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Increase Seen in Viral Meningitis Cases
August 8, 2001
Michigan Department of Community Health Chief Medical Executive, Dr. David R. Johnson, today announced an increased number of viral meningitis cases during the summer months, which is the usual peak time of the year for viral meningitis cases. Johnson also stressed commonsense precautions people can take to protect themselves from this infection.
Viral Meningitis is generally not a serious disease and most people make a full recovery within 10 days. Most cases are without symptoms, but if symptoms do occur they usually have a sudden onset. Fever and a very bad headache are typical symptoms, and some people may also have a rash. Anyone with these symptoms should seek medical attention.
"Viral meningitis should not be confused with bacterial meningitis, which is often very serious and can lead to death," said Johnson. "Viral meningitis can be caused by any one of a number of different viruses and is relatively common especially in the summer months."
As of July 20 a total of 399 cases has been reported to the Michigan Department of Community Health compared with an average of 251 cases in previous years.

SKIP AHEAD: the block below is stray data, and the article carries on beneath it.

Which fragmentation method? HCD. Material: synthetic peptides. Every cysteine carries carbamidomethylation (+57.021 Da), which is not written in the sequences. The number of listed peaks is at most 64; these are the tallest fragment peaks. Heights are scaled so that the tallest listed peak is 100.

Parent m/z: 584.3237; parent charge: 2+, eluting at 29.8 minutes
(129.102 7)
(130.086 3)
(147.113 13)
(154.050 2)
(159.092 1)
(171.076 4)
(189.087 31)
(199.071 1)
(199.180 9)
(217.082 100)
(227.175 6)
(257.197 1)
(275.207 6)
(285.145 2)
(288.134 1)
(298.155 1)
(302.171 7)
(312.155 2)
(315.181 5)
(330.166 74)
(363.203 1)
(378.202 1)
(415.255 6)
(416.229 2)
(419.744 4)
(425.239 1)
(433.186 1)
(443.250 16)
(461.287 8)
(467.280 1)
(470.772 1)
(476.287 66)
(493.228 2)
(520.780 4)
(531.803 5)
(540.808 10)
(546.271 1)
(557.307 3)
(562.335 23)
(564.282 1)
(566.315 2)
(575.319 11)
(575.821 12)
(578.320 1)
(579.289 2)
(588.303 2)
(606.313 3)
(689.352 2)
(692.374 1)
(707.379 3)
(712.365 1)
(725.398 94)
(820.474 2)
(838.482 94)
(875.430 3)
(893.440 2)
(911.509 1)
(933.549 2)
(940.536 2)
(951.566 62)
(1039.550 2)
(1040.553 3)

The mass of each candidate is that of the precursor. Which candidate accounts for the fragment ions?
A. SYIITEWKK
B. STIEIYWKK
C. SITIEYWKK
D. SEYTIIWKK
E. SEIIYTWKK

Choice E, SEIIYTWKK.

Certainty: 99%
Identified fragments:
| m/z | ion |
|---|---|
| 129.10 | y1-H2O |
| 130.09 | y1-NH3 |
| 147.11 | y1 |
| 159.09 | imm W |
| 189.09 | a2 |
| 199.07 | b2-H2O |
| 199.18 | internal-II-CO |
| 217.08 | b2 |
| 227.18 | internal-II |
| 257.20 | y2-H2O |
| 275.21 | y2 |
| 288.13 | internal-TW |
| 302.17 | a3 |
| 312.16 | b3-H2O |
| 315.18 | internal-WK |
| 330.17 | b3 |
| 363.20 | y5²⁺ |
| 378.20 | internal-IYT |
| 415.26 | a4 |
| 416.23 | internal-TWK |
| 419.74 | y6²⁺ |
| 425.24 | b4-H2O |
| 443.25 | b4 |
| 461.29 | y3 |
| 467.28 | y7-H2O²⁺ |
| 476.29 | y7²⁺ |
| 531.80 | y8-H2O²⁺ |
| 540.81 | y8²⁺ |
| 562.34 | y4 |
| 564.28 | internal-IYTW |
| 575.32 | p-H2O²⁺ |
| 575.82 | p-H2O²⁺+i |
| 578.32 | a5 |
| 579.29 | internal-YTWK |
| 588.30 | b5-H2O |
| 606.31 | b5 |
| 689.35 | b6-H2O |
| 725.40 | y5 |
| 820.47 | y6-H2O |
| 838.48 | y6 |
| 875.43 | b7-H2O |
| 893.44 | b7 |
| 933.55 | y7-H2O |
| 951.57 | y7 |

People can reduce their risk of getting viral meningitis by taking some simple precautions. The viruses are picked up by direct contact with discharges from the nose and throats of people who are infected, so thorough and frequent hand washing with soap and warm water can help to prevent infection. The viruses can also be transmitted by eating food or drink which has been contaminated by someone with an infection, if the individual does not wash his hands well after using the bathroom, then subsequently handles food.
"Frequent and thoroughly hand-washing is the most important measure to prevent transmission of viruses that can cause meningitis," said Johnson. "Hand washing is also effective in stopping a number of other infectious diseases encountered in the summer months, and throughout the year."